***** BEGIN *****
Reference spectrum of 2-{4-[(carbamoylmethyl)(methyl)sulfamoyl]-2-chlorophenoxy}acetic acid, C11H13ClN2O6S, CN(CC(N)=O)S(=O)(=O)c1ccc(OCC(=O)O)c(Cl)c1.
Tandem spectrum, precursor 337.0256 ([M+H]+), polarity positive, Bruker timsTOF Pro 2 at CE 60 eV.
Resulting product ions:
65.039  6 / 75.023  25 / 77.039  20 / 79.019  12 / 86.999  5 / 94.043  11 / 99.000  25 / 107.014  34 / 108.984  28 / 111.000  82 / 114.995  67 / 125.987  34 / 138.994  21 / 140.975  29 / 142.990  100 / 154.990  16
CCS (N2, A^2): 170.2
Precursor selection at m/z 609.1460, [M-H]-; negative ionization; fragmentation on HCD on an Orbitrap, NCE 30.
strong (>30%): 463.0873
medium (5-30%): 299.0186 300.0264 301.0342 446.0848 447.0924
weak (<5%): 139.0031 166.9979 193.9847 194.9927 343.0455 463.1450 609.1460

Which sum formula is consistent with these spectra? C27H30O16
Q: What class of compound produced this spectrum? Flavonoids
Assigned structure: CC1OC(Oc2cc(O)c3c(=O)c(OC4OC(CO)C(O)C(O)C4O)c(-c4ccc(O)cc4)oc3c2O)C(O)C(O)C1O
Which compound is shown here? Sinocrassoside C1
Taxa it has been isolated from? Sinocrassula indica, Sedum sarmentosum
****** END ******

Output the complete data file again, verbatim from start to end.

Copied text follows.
Reference spectrum of 2-{4-[(carbamoylmethyl)(methyl)sulfamoyl]-2-chlorophenoxy}acetic acid, C11H13ClN2O6S, CN(CC(N)=O)S(=O)(=O)c1ccc(OCC(=O)O)c(Cl)c1.
Tandem spectrum, precursor 337.0256 ([M+H]+), polarity positive, Bruker timsTOF Pro 2 at CE 60 eV.
Resulting product ions:
65.039  6 / 75.023  25 / 77.039  20 / 79.019  12 / 86.999  5 / 94.043  11 / 99.000  25 / 107.014  34 / 108.984  28 / 111.000  82 / 114.995  67 / 125.987  34 / 138.994  21 / 140.975  29 / 142.990  100 / 154.990  16
CCS (N2, A^2): 170.2
Precursor selection at m/z 609.1460, [M-H]-; negative ionization; fragmentation on HCD on an Orbitrap, NCE 30.
strong (>30%): 463.0873
medium (5-30%): 299.0186 300.0264 301.0342 446.0848 447.0924
weak (<5%): 139.0031 166.9979 193.9847 194.9927 343.0455 463.1450 609.1460

Which sum formula is consistent with these spectra? C27H30O16
Q: What class of compound produced this spectrum? Flavonoids
Assigned structure: CC1OC(Oc2cc(O)c3c(=O)c(OC4OC(CO)C(O)C(O)C4O)c(-c4ccc(O)cc4)oc3c2O)C(O)C(O)C1O
Which compound is shown here? Sinocrassoside C1
Taxa it has been isolated from? Sinocrassula indica, Sedum sarmentosum